He then went on to speak at Adobe MAX, on a panel about diversity and authenticity alongside Bethany and partners from VSCO and Adobe. It’s an experience Adam describes as “a lot of fun”, saying, “We were able to have a frank and productive conversation about what diversity and authenticity look like in a practical way. Meaning, who do you hire? Not just photographers but editors, middle and upper management. We discussed how diversity and authenticity should not be token words but lived and practiced daily.”
The success of his and Bethany’s shoot and his experiences of working with Adobe Stock overall mean that Adam encourages other photographers and creatives to try their hand at creating Stock imagery. With essentially no rules, and an unprecedented demand for all kinds of imagery, creating for Adobe Stock comes with a lot of freedom. “You can be as creative as you want,” he says. What’s more, it’s a fantastic opportunity to expand your stream of income. “We no longer live in a world where photographers are able to work a staff job to support themselves – I, and many after me, have never lived in that world,” he adds.
In creating Natural Beauty (not to mention the rest of his stock imagery), Adam’s aim is to further representation on Stock by including people who have historically been left out or not considered during casting for stock imagery. He sees a future where stock imagery, and therefore the wider visual landscape, is fully inclusive and representative of a society that is “diverse in race, age, gender, and ability”. Stock, he continues, “needs to reflect that in order to stay relevant. Also, representation matters! Being able to see yourself in an image is an empowering feeling.”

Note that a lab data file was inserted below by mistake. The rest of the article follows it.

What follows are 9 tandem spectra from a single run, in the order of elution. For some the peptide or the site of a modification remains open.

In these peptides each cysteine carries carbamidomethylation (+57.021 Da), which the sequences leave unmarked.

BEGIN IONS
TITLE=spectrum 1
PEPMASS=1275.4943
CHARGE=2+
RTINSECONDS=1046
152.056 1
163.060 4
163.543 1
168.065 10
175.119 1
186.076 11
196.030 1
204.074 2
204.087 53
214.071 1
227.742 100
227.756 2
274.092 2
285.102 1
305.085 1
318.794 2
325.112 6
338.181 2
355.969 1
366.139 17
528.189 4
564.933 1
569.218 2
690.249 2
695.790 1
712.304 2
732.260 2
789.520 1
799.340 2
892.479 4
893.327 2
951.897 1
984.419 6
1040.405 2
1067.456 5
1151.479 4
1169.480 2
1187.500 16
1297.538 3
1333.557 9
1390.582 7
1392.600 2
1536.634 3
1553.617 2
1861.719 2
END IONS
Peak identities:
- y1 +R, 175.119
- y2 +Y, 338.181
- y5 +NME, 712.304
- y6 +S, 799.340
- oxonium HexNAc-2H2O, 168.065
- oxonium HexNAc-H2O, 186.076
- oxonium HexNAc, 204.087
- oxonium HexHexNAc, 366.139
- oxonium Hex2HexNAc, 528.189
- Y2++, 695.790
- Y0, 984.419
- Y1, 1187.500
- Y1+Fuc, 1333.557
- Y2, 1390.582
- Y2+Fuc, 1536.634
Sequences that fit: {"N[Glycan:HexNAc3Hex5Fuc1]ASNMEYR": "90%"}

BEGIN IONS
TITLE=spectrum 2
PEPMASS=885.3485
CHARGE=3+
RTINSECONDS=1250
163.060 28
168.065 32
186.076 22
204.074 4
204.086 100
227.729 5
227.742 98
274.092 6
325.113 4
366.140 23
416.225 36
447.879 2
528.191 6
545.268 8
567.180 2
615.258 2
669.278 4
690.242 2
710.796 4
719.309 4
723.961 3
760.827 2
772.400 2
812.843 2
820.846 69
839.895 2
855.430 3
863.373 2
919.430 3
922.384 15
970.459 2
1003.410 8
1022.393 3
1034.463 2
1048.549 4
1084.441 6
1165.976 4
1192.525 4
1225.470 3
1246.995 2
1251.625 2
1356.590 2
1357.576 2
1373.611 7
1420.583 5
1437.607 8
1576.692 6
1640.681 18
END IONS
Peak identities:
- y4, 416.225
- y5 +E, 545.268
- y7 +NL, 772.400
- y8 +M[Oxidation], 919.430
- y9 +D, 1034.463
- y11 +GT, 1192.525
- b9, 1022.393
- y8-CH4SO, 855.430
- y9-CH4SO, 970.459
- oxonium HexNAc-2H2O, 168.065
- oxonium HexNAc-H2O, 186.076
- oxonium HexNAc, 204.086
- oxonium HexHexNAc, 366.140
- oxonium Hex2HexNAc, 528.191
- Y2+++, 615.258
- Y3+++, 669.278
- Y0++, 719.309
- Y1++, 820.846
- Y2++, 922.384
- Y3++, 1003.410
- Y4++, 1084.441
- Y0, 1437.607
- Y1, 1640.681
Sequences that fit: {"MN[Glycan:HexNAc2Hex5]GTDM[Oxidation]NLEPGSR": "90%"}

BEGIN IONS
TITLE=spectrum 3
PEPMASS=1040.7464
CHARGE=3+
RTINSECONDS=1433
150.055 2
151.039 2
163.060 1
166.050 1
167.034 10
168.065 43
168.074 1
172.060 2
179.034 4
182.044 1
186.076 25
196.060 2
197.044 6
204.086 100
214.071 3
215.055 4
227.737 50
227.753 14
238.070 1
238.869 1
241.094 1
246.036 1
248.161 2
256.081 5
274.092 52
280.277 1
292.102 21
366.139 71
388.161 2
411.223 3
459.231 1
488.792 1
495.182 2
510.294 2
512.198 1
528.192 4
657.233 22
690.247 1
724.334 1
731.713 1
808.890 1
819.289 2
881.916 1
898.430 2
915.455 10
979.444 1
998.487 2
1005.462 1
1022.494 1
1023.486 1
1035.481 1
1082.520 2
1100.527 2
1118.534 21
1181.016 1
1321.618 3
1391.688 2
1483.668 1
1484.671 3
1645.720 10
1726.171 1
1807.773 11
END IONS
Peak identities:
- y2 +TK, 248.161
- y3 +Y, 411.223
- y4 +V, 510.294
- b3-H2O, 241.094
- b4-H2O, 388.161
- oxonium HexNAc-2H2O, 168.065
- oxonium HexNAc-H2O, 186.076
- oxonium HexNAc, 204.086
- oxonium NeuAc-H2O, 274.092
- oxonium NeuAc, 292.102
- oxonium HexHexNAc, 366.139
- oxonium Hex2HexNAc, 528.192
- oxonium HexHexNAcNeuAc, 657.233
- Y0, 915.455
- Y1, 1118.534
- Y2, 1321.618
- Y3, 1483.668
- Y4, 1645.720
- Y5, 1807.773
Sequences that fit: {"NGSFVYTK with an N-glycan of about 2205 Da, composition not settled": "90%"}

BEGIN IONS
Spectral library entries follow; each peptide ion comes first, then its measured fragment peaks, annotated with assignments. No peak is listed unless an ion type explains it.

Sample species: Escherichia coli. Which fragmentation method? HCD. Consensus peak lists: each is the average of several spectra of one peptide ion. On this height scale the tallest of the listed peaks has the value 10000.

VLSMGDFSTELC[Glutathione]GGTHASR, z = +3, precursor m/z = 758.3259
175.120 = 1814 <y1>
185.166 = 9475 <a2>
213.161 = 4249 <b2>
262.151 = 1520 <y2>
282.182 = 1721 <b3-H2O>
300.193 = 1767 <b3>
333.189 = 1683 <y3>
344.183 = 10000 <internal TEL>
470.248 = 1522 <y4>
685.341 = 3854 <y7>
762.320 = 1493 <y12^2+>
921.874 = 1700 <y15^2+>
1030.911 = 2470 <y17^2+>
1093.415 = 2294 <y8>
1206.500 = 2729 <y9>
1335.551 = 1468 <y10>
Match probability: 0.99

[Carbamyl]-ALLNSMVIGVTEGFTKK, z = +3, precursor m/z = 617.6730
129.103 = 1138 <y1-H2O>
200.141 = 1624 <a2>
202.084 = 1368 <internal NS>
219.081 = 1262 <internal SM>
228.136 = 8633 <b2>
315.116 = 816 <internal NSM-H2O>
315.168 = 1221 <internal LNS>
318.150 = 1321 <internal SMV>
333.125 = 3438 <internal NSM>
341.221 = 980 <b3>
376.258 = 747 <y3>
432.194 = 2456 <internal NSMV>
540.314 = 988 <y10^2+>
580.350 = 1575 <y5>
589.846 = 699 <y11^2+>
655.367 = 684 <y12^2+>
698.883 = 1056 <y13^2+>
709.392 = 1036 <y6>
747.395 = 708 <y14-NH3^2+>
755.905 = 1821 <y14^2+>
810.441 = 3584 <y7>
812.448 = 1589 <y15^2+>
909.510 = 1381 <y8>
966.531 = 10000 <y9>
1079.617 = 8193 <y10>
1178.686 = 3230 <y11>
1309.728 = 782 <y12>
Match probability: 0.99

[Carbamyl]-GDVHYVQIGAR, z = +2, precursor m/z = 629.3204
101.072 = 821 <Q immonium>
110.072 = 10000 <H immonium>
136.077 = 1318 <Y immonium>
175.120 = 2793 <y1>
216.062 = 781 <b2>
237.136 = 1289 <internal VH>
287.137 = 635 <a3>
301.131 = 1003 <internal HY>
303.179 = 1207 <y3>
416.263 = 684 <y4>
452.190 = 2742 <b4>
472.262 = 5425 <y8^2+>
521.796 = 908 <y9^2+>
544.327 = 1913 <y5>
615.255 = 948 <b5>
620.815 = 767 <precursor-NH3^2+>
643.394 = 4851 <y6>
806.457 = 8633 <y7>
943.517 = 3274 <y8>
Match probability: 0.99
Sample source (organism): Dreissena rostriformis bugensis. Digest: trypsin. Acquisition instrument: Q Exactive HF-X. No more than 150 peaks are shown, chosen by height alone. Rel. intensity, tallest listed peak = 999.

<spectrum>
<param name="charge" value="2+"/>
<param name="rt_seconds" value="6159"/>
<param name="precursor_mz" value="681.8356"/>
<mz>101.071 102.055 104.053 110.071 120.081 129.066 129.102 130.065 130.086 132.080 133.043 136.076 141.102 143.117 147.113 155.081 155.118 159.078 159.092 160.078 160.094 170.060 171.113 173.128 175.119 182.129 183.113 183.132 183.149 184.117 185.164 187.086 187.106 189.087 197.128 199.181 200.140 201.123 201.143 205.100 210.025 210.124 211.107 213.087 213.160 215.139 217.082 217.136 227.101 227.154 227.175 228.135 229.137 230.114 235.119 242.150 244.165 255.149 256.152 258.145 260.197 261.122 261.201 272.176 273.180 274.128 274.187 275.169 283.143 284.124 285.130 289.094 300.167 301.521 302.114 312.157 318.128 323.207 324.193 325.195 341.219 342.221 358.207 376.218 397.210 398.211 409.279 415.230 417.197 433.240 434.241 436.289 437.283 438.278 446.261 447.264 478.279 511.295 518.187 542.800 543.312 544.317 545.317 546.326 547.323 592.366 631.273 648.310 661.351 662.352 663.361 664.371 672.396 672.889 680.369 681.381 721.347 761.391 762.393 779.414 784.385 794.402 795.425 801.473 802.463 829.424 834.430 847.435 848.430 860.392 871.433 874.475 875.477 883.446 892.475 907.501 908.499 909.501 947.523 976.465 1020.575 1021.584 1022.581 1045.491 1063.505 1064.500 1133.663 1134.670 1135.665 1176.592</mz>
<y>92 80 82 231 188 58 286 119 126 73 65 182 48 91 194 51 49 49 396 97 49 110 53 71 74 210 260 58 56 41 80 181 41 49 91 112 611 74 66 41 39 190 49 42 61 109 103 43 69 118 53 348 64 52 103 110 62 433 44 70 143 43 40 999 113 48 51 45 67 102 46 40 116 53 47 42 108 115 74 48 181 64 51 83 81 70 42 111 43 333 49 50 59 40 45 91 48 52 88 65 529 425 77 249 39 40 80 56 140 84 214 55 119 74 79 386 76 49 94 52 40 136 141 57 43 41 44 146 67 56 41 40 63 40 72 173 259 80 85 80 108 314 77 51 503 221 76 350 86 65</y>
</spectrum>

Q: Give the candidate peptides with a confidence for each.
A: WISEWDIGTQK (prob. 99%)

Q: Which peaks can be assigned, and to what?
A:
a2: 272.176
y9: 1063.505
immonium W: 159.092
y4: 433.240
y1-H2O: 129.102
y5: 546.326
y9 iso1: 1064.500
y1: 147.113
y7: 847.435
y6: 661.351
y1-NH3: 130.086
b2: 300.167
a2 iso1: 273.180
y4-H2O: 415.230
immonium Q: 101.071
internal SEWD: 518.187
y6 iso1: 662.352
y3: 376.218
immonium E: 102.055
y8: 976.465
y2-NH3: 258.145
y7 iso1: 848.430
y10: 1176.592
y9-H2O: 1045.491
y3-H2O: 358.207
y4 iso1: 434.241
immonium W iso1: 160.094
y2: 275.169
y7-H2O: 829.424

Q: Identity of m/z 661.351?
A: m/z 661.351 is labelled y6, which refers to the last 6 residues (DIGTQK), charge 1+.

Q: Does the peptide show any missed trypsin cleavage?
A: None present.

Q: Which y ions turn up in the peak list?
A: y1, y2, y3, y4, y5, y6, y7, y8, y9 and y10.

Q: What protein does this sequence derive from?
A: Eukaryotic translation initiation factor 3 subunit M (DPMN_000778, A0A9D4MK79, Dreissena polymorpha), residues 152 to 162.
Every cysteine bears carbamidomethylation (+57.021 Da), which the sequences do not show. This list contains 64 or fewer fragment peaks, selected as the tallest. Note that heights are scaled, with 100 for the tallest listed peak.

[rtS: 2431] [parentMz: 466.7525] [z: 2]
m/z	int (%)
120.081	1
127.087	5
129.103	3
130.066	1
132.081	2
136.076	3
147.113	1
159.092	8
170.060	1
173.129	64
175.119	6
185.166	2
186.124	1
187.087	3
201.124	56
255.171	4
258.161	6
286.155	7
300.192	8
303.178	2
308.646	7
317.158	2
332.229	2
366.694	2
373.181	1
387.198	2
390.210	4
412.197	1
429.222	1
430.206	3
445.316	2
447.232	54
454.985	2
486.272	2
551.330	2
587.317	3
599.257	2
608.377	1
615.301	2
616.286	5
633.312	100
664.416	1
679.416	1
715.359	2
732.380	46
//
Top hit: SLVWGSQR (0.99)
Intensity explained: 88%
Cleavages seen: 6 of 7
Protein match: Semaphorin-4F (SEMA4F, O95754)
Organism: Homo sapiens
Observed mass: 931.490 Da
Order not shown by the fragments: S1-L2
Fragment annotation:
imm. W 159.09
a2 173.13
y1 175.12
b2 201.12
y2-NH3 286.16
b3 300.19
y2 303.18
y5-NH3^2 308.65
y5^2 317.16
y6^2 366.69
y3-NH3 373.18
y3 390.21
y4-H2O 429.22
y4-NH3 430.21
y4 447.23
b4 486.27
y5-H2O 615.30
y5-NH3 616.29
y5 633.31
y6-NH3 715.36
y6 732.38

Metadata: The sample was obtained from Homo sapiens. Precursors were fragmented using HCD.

On how photographers can actually work towards this goal, Adam says: “In the search for authenticity, look at the communities that you are part of, or if you’re interested in other communities outside of your own, do the work needed to build trust with them. Show up, break bread with them, talk about your own dreams and inspirations. Inauthenticity, in my opinion, springs from the inability to humble oneself.” From conceptualisation right through to the moment you press the shutter, as evidenced by Adam’s process, it is about communication. Being open to learning, to being proved wrong, or just through listening – it’s through opening channels of communication, building trust and being considerate that creatives can achieve true authenticity.
Adam Perez: Stock ID #296844948
About the Author
Ruby joined the It’s Nice That team as an editorial assistant in September 2017 after graduating from the Graphic Communication Design course at Central Saint Martins. In April 2018, she became a staff writer and in August 2019, she was made associate editor.